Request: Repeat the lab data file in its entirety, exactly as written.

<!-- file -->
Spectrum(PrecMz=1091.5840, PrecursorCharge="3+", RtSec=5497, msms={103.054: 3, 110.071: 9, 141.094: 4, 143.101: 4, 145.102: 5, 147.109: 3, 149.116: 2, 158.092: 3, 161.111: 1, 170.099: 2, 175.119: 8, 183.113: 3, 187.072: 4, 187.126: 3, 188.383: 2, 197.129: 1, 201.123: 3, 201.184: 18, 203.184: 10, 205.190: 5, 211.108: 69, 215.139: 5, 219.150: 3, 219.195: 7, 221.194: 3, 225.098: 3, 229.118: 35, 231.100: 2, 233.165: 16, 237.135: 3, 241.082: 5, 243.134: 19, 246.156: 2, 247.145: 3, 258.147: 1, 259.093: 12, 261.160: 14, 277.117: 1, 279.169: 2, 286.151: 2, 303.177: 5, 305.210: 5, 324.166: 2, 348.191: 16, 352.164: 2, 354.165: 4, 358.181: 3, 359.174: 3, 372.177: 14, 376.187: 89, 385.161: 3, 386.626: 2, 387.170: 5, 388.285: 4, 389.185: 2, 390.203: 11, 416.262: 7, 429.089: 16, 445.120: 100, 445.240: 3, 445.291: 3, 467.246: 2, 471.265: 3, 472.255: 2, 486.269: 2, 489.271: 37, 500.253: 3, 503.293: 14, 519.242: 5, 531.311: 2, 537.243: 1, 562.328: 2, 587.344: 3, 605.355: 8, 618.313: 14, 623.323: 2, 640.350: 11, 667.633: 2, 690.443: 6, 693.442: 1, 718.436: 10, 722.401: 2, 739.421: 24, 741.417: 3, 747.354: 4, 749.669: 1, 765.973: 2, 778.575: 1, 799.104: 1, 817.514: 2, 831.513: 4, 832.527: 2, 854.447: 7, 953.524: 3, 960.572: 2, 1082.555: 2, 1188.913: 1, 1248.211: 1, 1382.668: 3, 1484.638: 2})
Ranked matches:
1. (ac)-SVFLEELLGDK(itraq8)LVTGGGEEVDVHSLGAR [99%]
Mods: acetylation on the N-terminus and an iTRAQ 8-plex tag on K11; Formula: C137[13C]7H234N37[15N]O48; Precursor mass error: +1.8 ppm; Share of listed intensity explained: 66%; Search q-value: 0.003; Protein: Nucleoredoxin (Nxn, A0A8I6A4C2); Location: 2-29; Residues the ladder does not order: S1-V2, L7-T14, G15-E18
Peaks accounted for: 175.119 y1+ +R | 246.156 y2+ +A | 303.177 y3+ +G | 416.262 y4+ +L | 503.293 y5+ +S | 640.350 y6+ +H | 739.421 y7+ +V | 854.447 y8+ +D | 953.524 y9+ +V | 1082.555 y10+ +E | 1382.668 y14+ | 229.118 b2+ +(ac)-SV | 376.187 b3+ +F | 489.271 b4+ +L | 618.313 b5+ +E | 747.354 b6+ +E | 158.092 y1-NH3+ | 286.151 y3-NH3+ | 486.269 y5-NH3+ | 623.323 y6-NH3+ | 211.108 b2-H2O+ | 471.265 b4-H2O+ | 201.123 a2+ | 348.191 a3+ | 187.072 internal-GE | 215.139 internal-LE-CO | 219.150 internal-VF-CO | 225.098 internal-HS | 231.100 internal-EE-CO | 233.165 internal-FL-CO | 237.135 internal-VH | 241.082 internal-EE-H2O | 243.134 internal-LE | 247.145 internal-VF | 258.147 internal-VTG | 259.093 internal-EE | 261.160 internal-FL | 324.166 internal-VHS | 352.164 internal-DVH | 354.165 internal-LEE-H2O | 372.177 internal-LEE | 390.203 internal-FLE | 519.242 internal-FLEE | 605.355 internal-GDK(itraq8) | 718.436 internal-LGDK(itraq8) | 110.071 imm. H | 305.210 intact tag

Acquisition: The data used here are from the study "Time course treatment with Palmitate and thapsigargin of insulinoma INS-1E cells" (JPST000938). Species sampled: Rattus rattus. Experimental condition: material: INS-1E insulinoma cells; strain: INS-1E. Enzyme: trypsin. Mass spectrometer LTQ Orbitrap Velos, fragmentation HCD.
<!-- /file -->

Spectrum(PrecMz=1091.5840, PrecursorCharge="3+", RtSec=5497, msms={103.054: 3, 110.071: 9, 141.094: 4, 143.101: 4, 145.102: 5, 147.109: 3, 149.116: 2, 158.092: 3, 161.111: 1, 170.099: 2, 175.119: 8, 183.113: 3, 187.072: 4, 187.126: 3, 188.383: 2, 197.129: 1, 201.123: 3, 201.184: 18, 203.184: 10, 205.190: 5, 211.108: 69, 215.139: 5, 219.150: 3, 219.195: 7, 221.194: 3, 225.098: 3, 229.118: 35, 231.100: 2, 233.165: 16, 237.135: 3, 241.082: 5, 243.134: 19, 246.156: 2, 247.145: 3, 258.147: 1, 259.093: 12, 261.160: 14, 277.117: 1, 279.169: 2, 286.151: 2, 303.177: 5, 305.210: 5, 324.166: 2, 348.191: 16, 352.164: 2, 354.165: 4, 358.181: 3, 359.174: 3, 372.177: 14, 376.187: 89, 385.161: 3, 386.626: 2, 387.170: 5, 388.285: 4, 389.185: 2, 390.203: 11, 416.262: 7, 429.089: 16, 445.120: 100, 445.240: 3, 445.291: 3, 467.246: 2, 471.265: 3, 472.255: 2, 486.269: 2, 489.271: 37, 500.253: 3, 503.293: 14, 519.242: 5, 531.311: 2, 537.243: 1, 562.328: 2, 587.344: 3, 605.355: 8, 618.313: 14, 623.323: 2, 640.350: 11, 667.633: 2, 690.443: 6, 693.442: 1, 718.436: 10, 722.401: 2, 739.421: 24, 741.417: 3, 747.354: 4, 749.669: 1, 765.973: 2, 778.575: 1, 799.104: 1, 817.514: 2, 831.513: 4, 832.527: 2, 854.447: 7, 953.524: 3, 960.572: 2, 1082.555: 2, 1188.913: 1, 1248.211: 1, 1382.668: 3, 1484.638: 2})
Ranked matches:
1. (ac)-SVFLEELLGDK(itraq8)LVTGGGEEVDVHSLGAR [99%]
Mods: acetylation on the N-terminus and an iTRAQ 8-plex tag on K11; Formula: C137[13C]7H234N37[15N]O48; Precursor mass error: +1.8 ppm; Share of listed intensity explained: 66%; Search q-value: 0.003; Protein: Nucleoredoxin (Nxn, A0A8I6A4C2); Location: 2-29; Residues the ladder does not order: S1-V2, L7-T14, G15-E18
Peaks accounted for: 175.119 y1+ +R | 246.156 y2+ +A | 303.177 y3+ +G | 416.262 y4+ +L | 503.293 y5+ +S | 640.350 y6+ +H | 739.421 y7+ +V | 854.447 y8+ +D | 953.524 y9+ +V | 1082.555 y10+ +E | 1382.668 y14+ | 229.118 b2+ +(ac)-SV | 376.187 b3+ +F | 489.271 b4+ +L | 618.313 b5+ +E | 747.354 b6+ +E | 158.092 y1-NH3+ | 286.151 y3-NH3+ | 486.269 y5-NH3+ | 623.323 y6-NH3+ | 211.108 b2-H2O+ | 471.265 b4-H2O+ | 201.123 a2+ | 348.191 a3+ | 187.072 internal-GE | 215.139 internal-LE-CO | 219.150 internal-VF-CO | 225.098 internal-HS | 231.100 internal-EE-CO | 233.165 internal-FL-CO | 237.135 internal-VH | 241.082 internal-EE-H2O | 243.134 internal-LE | 247.145 internal-VF | 258.147 internal-VTG | 259.093 internal-EE | 261.160 internal-FL | 324.166 internal-VHS | 352.164 internal-DVH | 354.165 internal-LEE-H2O | 372.177 internal-LEE | 390.203 internal-FLE | 519.242 internal-FLEE | 605.355 internal-GDK(itraq8) | 718.436 internal-LGDK(itraq8) | 110.071 imm. H | 305.210 intact tag

Acquisition: The data used here are from the study "Time course treatment with Palmitate and thapsigargin of insulinoma INS-1E cells" (JPST000938). Species sampled: Rattus rattus. Experimental condition: material: INS-1E insulinoma cells; strain: INS-1E. Enzyme: trypsin. Mass spectrometer LTQ Orbitrap Velos, fragmentation HCD.